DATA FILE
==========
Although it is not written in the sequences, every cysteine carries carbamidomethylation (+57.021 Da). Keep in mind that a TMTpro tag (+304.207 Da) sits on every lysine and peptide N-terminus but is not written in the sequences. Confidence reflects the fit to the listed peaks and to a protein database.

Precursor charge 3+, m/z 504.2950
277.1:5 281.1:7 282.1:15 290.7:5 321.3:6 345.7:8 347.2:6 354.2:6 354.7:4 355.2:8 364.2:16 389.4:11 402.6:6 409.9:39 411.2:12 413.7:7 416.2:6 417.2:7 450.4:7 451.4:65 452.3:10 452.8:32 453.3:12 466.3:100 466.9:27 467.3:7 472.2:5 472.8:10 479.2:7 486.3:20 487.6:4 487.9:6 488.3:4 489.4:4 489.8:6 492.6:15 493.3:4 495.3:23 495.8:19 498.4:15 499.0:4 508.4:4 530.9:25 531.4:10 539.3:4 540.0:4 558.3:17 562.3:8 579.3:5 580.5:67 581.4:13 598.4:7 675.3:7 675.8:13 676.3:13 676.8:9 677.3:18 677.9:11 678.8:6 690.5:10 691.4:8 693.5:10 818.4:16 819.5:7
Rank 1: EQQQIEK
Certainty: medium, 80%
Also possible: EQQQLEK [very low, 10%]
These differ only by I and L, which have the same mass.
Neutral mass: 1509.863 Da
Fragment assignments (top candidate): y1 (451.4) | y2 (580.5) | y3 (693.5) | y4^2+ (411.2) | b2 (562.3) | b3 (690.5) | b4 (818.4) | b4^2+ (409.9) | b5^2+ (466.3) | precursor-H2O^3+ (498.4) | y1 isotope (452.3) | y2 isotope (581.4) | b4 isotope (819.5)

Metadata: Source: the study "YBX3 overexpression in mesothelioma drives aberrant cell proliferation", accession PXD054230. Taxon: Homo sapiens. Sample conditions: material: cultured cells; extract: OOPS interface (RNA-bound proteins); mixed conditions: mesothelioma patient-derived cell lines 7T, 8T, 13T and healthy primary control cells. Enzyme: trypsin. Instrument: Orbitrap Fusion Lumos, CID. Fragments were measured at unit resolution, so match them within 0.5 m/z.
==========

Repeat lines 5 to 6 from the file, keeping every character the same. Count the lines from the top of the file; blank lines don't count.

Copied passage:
Certainty: medium, 80%
Also possible: EQQQLEK [very low, 10%]